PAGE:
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Articles de La Guinguette - 2002 - juillet - culture

Titre Pierre Loti
Année 2002
Mois juillet
Catégorie culture
Traducteur Donna Cantrell
Dernière mise à jour02 December 2008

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Pierre Loti

He wrote the novel which inspired the opera Madame Butterfly. He made the whole world dream with his travel narratives in exotic countries, and he lived a life which was as extraordinary as his writing.

Pierre Loti, born Julien Marie Viaud, is a great figure in French literature. Member of the French Academy at the age of 41, navy officer, born into a bourgeois family from the city of Rochefort... viewed from a certain angle, it was the model of respectability at the end of the 19th century.

But behind this façade, there was a completely different person: one of an iconoclast who liked to ride the limits of respectability.

Sebastian Le Boucher tells his story:

-He was born in 1850, on January 14 to be exact. He was the third and last child of a Protestant bourgeois family from Rochefort. He was raised in a very strict Protestant tradition, and later on, when he gave tribute to his family in "The Story of a Child", he explained in fact that he had been too coddled.

He entered into the navy at the age of 17. He somewhat followed in the wake of his older brother Gustave who, sadly, died when he was barely 15, struck with cholera while he was stationed in the South China Sea. He was a man who would be profoundly marked by this painful absence and who would live to be a bit haunted by the ghost of his brother. He would keep hold of, I would say, a deep sadness, a despondency. And so, he was a man who, I would say, was going to fight God. He no longer believed in God, who neither saved his brother nor a childhood girl friend who died sometime afterward and to whom he was much attached, and additionally, his father, who probably ended his life when Julien was 20 years old. Indeed, his father was badly affected by the accusations of embezzlement which were thrown at him.

So, he was for a long time comforted by the letters of his brother, Gustave, who had gone off on explorations, in particular, to Tahiti. His brother was a navy surgeon, and at that time, in fact, the description of theses exquisite islands was going to ignite little Julien's imagination, who wanted himself, of course, to travel and to escape somewhat from an atmosphere which was monotonous, gloomy, strict.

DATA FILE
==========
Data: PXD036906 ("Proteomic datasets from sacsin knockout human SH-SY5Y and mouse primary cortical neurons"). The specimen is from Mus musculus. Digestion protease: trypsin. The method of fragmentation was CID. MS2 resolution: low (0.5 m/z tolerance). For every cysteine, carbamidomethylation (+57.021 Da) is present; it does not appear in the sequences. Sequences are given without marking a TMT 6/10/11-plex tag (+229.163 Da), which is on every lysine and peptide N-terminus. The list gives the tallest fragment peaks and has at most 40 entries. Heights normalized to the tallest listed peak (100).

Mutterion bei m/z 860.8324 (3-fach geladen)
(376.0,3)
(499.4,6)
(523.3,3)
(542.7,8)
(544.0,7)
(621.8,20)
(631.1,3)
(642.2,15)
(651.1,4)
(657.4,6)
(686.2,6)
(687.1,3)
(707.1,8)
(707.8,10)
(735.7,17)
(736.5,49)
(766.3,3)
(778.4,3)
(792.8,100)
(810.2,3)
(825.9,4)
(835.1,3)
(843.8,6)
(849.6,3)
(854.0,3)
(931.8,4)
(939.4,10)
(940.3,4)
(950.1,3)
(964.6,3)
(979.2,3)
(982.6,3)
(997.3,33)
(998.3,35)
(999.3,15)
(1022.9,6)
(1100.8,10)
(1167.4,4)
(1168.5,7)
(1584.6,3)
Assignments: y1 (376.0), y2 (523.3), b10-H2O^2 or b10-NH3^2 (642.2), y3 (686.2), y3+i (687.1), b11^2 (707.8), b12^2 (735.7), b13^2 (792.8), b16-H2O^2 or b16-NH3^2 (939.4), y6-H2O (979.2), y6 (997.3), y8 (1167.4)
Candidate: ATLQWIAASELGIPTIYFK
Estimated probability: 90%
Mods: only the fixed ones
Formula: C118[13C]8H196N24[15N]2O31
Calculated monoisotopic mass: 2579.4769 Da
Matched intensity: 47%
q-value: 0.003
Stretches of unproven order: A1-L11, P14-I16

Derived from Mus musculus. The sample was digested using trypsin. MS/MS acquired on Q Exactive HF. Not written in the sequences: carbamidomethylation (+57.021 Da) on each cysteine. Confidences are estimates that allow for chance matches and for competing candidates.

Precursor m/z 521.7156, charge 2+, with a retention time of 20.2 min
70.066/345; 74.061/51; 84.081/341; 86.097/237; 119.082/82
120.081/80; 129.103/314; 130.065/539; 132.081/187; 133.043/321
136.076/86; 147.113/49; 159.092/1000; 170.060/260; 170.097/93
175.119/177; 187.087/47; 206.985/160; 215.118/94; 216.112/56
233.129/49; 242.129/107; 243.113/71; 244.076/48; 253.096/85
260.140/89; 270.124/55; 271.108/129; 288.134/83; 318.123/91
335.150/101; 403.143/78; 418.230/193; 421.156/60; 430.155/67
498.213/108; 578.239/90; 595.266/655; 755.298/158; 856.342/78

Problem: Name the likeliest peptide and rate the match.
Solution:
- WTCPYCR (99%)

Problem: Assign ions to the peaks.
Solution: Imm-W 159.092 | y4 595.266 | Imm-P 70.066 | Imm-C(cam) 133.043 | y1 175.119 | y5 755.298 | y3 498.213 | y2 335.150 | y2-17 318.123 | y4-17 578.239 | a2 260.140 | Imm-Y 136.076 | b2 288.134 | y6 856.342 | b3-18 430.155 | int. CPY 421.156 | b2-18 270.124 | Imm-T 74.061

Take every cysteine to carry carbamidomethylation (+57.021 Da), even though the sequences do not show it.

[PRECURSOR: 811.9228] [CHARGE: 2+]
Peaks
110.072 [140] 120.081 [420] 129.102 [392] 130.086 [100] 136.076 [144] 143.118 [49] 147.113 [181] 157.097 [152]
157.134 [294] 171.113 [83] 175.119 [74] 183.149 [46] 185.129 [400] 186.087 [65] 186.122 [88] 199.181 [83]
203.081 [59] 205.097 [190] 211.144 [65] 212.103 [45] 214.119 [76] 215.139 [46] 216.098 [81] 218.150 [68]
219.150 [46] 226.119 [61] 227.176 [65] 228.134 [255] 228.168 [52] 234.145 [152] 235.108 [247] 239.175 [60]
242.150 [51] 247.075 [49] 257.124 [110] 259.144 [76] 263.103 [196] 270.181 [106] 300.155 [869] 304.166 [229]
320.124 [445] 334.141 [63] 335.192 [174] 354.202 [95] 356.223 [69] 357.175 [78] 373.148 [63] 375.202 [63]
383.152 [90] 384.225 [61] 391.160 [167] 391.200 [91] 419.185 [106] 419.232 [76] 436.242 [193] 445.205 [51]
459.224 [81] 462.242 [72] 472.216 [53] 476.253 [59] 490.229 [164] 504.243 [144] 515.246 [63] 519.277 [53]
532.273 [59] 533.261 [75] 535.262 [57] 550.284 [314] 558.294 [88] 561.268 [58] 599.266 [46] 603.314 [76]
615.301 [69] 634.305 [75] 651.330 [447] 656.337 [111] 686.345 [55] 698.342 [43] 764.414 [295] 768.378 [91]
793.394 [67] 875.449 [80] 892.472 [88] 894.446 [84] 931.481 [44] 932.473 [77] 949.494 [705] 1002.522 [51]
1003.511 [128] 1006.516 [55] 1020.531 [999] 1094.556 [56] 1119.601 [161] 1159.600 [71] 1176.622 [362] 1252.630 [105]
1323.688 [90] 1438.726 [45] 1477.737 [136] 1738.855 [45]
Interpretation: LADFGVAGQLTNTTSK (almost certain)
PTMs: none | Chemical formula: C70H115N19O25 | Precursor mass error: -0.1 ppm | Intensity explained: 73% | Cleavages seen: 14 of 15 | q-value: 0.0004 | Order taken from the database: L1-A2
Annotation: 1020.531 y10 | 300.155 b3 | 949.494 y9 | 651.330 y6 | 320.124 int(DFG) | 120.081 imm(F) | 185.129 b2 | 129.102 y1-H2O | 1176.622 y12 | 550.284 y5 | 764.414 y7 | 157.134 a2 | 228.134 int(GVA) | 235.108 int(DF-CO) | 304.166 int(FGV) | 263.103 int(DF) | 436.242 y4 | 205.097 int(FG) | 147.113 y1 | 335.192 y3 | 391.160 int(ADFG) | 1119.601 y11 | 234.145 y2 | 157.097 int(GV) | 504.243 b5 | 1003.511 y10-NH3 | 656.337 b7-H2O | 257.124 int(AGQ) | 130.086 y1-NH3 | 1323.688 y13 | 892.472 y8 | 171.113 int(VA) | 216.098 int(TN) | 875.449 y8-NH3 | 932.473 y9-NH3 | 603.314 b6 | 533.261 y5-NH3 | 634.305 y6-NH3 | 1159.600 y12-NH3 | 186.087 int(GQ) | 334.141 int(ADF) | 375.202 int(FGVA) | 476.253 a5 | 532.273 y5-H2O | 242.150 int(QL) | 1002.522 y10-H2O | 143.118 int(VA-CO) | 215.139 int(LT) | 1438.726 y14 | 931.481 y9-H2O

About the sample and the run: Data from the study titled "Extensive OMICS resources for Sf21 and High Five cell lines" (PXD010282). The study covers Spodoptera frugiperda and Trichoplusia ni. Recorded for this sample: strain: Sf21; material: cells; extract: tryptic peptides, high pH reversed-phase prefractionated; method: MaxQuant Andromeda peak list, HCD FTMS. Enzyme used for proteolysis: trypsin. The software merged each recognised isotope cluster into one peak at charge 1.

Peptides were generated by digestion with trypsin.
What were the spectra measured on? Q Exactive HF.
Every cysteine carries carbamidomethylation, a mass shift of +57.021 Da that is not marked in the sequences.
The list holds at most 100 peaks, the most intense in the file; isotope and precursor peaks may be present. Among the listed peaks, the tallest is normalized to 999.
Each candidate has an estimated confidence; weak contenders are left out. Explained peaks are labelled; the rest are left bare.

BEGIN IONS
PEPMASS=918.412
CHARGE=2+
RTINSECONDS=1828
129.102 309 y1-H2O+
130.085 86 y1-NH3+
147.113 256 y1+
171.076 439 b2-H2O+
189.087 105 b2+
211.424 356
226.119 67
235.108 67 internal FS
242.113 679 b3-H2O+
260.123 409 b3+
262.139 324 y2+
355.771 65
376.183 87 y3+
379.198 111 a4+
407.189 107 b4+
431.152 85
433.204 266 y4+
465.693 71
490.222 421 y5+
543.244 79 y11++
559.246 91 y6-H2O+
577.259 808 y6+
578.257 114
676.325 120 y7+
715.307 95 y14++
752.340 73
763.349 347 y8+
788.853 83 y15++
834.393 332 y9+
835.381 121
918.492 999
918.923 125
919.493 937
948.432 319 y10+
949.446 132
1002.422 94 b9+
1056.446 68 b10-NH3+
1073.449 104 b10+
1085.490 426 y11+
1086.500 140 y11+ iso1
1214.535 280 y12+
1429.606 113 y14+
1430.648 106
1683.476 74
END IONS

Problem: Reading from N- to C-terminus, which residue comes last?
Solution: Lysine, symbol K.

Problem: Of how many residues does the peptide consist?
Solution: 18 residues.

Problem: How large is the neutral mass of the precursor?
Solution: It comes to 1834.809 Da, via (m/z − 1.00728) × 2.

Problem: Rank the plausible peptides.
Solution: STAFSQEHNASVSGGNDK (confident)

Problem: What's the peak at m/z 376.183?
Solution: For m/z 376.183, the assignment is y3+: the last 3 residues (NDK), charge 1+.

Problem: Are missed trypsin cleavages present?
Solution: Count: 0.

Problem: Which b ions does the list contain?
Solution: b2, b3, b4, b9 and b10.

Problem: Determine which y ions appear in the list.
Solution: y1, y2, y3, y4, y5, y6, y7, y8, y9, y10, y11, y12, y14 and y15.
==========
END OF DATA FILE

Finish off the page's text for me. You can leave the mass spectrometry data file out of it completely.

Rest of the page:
So, young Julien entered the navy as an officer:

-He was a man in fact... who admittedly was searching for a definite genuineness, a definite simplicity, and I would say that he found that in the navy because the relationships with the men there were very close, I'd say, and so he had close friendships, I'd say, with his travel companions. And also, this was a man, I'd say, who was going to cross the boundaries which separated different social ranks because it was imposed on them, I'd say, to stay within... to have nothing to do with their subordinates, and he, well, he didn't hesitate to, I'd say, have fun with them.

He'd already had, since his teenage years, a need to write in his diary, and in the evenings when he'd return to his cabin, he began to write about the day's events. Furthermore, he also had the need to make time stand still, time which was fleeting. He later admitted, when he wrote to Princess Alice of Monaco, that he was nothing but a witness of time which was fleeting.

This taste for writing was, if you like, a means of escape. He wrote about what had happened during the day to focus on good memories because he was a very sensitive person. He had a sensitivity and keen wit, so he was, in fact, a person who was extremely moving because he would have friends who were, I'd say, completely opposite of himself, colourful characters, I'd say... he was looking for genuineness, and so he tells about all of this in his diary, and it was this diary which served as a basis, in fact, for his illustrated reports or even his novels. But it's important to know that he would later be dubbed "the magician" because he possessed the art of being able, in fact, to mix all at once, a vivid imagination with also reality, I'd say. The two are extremely well intertwined.

The real and the imaginary are even blended together in his choice for a pseudonym:

Loti, because in Tahiti at 22 years old, he got sunburned, so a young servant of Queen Pomaré nicknamed him "Roti" which in Tahitian means "pink" or "pink laurel flower", and so he adopted this name at the age of 31 when he signed "Le Roman d'un Saphi" which leads you to Senegal.